A professional in any form uses tools to make their job easier. Why not writers?
Carpenters use pneumatic nailguns to make framing easy. Programmers use unit testing to uncover their syntax errors. Doctors use ultrasounds to go where eyes and ears can’t. Designers use vectors to make detailed graphic at any size. Freelancers use invoicing software to get paid. Independent creators use Squarespace to build and lunch a website to sell their crocheted cat tail warmers. Musicians mix their songs digitally instead of physically cutting pieces of tape together.
I could go on.
But for writers, similar tools seem to be perceived as shortcuts to what should otherwise be both a grueling and romantic practice. They’re not considered useful resources or effective methods at making creative efforts easier, faster, or, yes, better.
I couldn’t disagree with this notion more. I think it’s toxic to both new and experienced writers. It’s part of the reason why I’m unashamed to say that Grammarly is part of my writing toolkit. And it’s part of the reason why I think you should consider it, too.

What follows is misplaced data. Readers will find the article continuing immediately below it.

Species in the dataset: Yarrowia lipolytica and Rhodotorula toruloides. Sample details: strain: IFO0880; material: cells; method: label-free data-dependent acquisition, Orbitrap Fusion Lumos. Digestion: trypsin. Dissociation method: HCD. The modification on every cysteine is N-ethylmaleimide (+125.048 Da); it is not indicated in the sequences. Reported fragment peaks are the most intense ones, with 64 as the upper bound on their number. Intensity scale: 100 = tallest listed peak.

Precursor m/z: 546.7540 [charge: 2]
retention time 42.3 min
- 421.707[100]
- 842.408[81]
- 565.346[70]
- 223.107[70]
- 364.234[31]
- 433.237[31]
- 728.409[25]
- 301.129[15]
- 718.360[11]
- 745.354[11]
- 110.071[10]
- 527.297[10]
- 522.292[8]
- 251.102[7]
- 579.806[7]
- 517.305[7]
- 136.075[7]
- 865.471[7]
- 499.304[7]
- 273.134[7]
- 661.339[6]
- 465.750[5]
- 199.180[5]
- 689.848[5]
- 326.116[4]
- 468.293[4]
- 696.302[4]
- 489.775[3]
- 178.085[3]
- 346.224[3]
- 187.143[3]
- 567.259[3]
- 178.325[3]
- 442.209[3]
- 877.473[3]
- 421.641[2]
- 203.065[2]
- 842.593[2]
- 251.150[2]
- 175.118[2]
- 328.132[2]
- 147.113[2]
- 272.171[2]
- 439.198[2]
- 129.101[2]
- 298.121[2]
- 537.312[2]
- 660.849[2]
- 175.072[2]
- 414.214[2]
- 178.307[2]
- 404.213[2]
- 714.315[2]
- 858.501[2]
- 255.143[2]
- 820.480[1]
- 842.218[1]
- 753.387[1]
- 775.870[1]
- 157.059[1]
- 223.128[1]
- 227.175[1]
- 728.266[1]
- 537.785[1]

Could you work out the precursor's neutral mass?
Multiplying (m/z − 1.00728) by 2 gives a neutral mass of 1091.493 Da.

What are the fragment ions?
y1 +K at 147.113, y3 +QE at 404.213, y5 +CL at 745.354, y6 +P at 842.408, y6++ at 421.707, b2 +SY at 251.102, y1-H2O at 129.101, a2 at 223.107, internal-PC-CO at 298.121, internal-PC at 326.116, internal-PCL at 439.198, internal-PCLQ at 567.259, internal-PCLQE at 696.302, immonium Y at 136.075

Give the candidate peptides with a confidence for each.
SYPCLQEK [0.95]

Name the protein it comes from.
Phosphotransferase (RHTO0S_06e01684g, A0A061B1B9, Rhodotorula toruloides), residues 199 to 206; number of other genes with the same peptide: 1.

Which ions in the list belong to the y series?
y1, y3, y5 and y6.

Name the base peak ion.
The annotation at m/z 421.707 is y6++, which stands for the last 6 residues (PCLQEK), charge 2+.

Here’s why your writing workflow should include Grammarly:
You should have two goals when you start to write any given piece. 1) You should seek to complete it, in whatever way “complete” means to you. 2) You should aim to learn something. Doing both is difficult, especially the latter. Not every piece of writing would seem, at first glance, both accomplishable and educational. Grammarly can help swing that unknown back in your direction.